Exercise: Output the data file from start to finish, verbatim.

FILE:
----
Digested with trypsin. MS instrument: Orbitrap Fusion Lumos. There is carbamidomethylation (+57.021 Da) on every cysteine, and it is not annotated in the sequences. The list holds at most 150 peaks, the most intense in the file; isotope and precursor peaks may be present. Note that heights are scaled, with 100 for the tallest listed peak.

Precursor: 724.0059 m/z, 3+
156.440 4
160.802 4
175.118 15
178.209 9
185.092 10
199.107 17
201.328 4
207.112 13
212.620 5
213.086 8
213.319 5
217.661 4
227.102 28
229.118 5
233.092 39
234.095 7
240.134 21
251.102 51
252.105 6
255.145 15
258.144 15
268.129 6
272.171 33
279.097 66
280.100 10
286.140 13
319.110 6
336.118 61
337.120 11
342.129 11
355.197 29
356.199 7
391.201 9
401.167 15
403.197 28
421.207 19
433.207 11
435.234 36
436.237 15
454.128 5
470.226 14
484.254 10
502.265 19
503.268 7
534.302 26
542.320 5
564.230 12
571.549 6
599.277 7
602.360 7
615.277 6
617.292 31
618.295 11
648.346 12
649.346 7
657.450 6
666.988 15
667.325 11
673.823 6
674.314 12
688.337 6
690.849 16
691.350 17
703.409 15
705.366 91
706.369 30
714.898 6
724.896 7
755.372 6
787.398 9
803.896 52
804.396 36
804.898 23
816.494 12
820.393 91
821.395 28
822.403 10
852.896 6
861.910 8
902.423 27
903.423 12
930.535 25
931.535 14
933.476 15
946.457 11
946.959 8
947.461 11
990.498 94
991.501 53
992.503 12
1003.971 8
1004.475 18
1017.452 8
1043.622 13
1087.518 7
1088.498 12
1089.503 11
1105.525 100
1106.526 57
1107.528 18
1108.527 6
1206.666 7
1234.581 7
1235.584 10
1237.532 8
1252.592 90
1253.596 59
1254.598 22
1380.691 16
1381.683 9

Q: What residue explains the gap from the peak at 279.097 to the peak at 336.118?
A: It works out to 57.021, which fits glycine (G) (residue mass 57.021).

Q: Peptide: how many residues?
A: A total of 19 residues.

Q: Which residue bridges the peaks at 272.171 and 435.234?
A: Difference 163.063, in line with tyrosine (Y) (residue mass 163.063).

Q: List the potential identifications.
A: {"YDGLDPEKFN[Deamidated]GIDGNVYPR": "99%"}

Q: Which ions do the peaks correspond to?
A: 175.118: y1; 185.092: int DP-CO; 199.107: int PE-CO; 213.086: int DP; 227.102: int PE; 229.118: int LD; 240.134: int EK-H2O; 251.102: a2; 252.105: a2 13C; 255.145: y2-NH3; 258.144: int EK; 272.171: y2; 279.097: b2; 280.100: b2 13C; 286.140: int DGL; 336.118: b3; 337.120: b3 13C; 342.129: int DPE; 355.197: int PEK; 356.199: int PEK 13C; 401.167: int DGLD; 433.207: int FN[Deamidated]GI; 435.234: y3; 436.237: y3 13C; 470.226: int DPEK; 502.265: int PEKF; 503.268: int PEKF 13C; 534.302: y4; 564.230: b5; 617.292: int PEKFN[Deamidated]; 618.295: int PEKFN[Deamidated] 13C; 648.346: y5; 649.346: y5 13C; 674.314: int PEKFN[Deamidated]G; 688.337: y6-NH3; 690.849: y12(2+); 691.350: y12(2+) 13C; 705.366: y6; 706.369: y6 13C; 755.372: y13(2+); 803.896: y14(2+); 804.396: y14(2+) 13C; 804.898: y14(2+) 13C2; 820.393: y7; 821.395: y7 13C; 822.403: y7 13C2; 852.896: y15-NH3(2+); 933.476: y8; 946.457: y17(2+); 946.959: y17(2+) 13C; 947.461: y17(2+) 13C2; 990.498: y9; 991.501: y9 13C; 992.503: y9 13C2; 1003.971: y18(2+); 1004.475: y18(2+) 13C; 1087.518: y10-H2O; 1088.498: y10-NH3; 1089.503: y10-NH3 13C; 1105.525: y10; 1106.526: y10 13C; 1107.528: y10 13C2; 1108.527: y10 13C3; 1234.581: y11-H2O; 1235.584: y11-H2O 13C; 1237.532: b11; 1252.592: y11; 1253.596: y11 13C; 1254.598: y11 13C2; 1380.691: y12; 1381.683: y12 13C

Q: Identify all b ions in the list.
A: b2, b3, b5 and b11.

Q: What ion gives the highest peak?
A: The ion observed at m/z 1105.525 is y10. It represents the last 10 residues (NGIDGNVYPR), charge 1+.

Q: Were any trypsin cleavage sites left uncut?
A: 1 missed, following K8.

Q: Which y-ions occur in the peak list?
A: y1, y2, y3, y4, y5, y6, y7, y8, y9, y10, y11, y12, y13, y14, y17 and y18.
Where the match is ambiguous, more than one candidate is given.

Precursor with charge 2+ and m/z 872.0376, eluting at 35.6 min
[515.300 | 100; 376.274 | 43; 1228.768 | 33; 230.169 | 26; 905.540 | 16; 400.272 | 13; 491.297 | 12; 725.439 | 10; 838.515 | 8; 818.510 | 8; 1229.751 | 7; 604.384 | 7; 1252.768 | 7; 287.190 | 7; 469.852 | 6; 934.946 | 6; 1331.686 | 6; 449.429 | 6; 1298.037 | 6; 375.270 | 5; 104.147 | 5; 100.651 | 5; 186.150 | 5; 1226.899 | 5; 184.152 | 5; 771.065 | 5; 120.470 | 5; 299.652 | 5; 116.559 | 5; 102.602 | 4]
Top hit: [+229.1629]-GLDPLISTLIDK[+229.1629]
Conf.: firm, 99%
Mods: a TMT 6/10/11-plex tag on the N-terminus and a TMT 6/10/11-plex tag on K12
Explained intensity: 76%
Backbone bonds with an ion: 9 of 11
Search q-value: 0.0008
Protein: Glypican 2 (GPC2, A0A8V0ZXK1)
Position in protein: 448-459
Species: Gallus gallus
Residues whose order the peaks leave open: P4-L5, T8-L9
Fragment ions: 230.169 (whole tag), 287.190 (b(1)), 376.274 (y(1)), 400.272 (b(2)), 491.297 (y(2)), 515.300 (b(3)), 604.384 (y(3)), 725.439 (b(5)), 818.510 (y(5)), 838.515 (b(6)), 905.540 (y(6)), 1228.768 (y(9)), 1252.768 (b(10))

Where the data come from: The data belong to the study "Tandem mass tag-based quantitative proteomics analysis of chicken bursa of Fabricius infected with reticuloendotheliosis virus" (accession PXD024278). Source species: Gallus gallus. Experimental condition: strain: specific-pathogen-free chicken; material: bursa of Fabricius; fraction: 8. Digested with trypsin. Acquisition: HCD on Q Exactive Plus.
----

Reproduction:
Digested with trypsin. MS instrument: Orbitrap Fusion Lumos. There is carbamidomethylation (+57.021 Da) on every cysteine, and it is not annotated in the sequences. The list holds at most 150 peaks, the most intense in the file; isotope and precursor peaks may be present. Note that heights are scaled, with 100 for the tallest listed peak.

Precursor: 724.0059 m/z, 3+
156.440 4
160.802 4
175.118 15
178.209 9
185.092 10
199.107 17
201.328 4
207.112 13
212.620 5
213.086 8
213.319 5
217.661 4
227.102 28
229.118 5
233.092 39
234.095 7
240.134 21
251.102 51
252.105 6
255.145 15
258.144 15
268.129 6
272.171 33
279.097 66
280.100 10
286.140 13
319.110 6
336.118 61
337.120 11
342.129 11
355.197 29
356.199 7
391.201 9
401.167 15
403.197 28
421.207 19
433.207 11
435.234 36
436.237 15
454.128 5
470.226 14
484.254 10
502.265 19
503.268 7
534.302 26
542.320 5
564.230 12
571.549 6
599.277 7
602.360 7
615.277 6
617.292 31
618.295 11
648.346 12
649.346 7
657.450 6
666.988 15
667.325 11
673.823 6
674.314 12
688.337 6
690.849 16
691.350 17
703.409 15
705.366 91
706.369 30
714.898 6
724.896 7
755.372 6
787.398 9
803.896 52
804.396 36
804.898 23
816.494 12
820.393 91
821.395 28
822.403 10
852.896 6
861.910 8
902.423 27
903.423 12
930.535 25
931.535 14
933.476 15
946.457 11
946.959 8
947.461 11
990.498 94
991.501 53
992.503 12
1003.971 8
1004.475 18
1017.452 8
1043.622 13
1087.518 7
1088.498 12
1089.503 11
1105.525 100
1106.526 57
1107.528 18
1108.527 6
1206.666 7
1234.581 7
1235.584 10
1237.532 8
1252.592 90
1253.596 59
1254.598 22
1380.691 16
1381.683 9

Q: What residue explains the gap from the peak at 279.097 to the peak at 336.118?
A: It works out to 57.021, which fits glycine (G) (residue mass 57.021).

Q: Peptide: how many residues?
A: A total of 19 residues.

Q: Which residue bridges the peaks at 272.171 and 435.234?
A: Difference 163.063, in line with tyrosine (Y) (residue mass 163.063).

Q: List the potential identifications.
A: {"YDGLDPEKFN[Deamidated]GIDGNVYPR": "99%"}

Q: Which ions do the peaks correspond to?
A: 175.118: y1; 185.092: int DP-CO; 199.107: int PE-CO; 213.086: int DP; 227.102: int PE; 229.118: int LD; 240.134: int EK-H2O; 251.102: a2; 252.105: a2 13C; 255.145: y2-NH3; 258.144: int EK; 272.171: y2; 279.097: b2; 280.100: b2 13C; 286.140: int DGL; 336.118: b3; 337.120: b3 13C; 342.129: int DPE; 355.197: int PEK; 356.199: int PEK 13C; 401.167: int DGLD; 433.207: int FN[Deamidated]GI; 435.234: y3; 436.237: y3 13C; 470.226: int DPEK; 502.265: int PEKF; 503.268: int PEKF 13C; 534.302: y4; 564.230: b5; 617.292: int PEKFN[Deamidated]; 618.295: int PEKFN[Deamidated] 13C; 648.346: y5; 649.346: y5 13C; 674.314: int PEKFN[Deamidated]G; 688.337: y6-NH3; 690.849: y12(2+); 691.350: y12(2+) 13C; 705.366: y6; 706.369: y6 13C; 755.372: y13(2+); 803.896: y14(2+); 804.396: y14(2+) 13C; 804.898: y14(2+) 13C2; 820.393: y7; 821.395: y7 13C; 822.403: y7 13C2; 852.896: y15-NH3(2+); 933.476: y8; 946.457: y17(2+); 946.959: y17(2+) 13C; 947.461: y17(2+) 13C2; 990.498: y9; 991.501: y9 13C; 992.503: y9 13C2; 1003.971: y18(2+); 1004.475: y18(2+) 13C; 1087.518: y10-H2O; 1088.498: y10-NH3; 1089.503: y10-NH3 13C; 1105.525: y10; 1106.526: y10 13C; 1107.528: y10 13C2; 1108.527: y10 13C3; 1234.581: y11-H2O; 1235.584: y11-H2O 13C; 1237.532: b11; 1252.592: y11; 1253.596: y11 13C; 1254.598: y11 13C2; 1380.691: y12; 1381.683: y12 13C

Q: Identify all b ions in the list.
A: b2, b3, b5 and b11.

Q: What ion gives the highest peak?
A: The ion observed at m/z 1105.525 is y10. It represents the last 10 residues (NGIDGNVYPR), charge 1+.

Q: Were any trypsin cleavage sites left uncut?
A: 1 missed, following K8.

Q: Which y-ions occur in the peak list?
A: y1, y2, y3, y4, y5, y6, y7, y8, y9, y10, y11, y12, y13, y14, y17 and y18.
Where the match is ambiguous, more than one candidate is given.

Precursor with charge 2+ and m/z 872.0376, eluting at 35.6 min
[515.300 | 100; 376.274 | 43; 1228.768 | 33; 230.169 | 26; 905.540 | 16; 400.272 | 13; 491.297 | 12; 725.439 | 10; 838.515 | 8; 818.510 | 8; 1229.751 | 7; 604.384 | 7; 1252.768 | 7; 287.190 | 7; 469.852 | 6; 934.946 | 6; 1331.686 | 6; 449.429 | 6; 1298.037 | 6; 375.270 | 5; 104.147 | 5; 100.651 | 5; 186.150 | 5; 1226.899 | 5; 184.152 | 5; 771.065 | 5; 120.470 | 5; 299.652 | 5; 116.559 | 5; 102.602 | 4]
Top hit: [+229.1629]-GLDPLISTLIDK[+229.1629]
Conf.: firm, 99%
Mods: a TMT 6/10/11-plex tag on the N-terminus and a TMT 6/10/11-plex tag on K12
Explained intensity: 76%
Backbone bonds with an ion: 9 of 11
Search q-value: 0.0008
Protein: Glypican 2 (GPC2, A0A8V0ZXK1)
Position in protein: 448-459
Species: Gallus gallus
Residues whose order the peaks leave open: P4-L5, T8-L9
Fragment ions: 230.169 (whole tag), 287.190 (b(1)), 376.274 (y(1)), 400.272 (b(2)), 491.297 (y(2)), 515.300 (b(3)), 604.384 (y(3)), 725.439 (b(5)), 818.510 (y(5)), 838.515 (b(6)), 905.540 (y(6)), 1228.768 (y(9)), 1252.768 (b(10))

Where the data come from: The data belong to the study "Tandem mass tag-based quantitative proteomics analysis of chicken bursa of Fabricius infected with reticuloendotheliosis virus" (accession PXD024278). Source species: Gallus gallus. Experimental condition: strain: specific-pathogen-free chicken; material: bursa of Fabricius; fraction: 8. Digested with trypsin. Acquisition: HCD on Q Exactive Plus.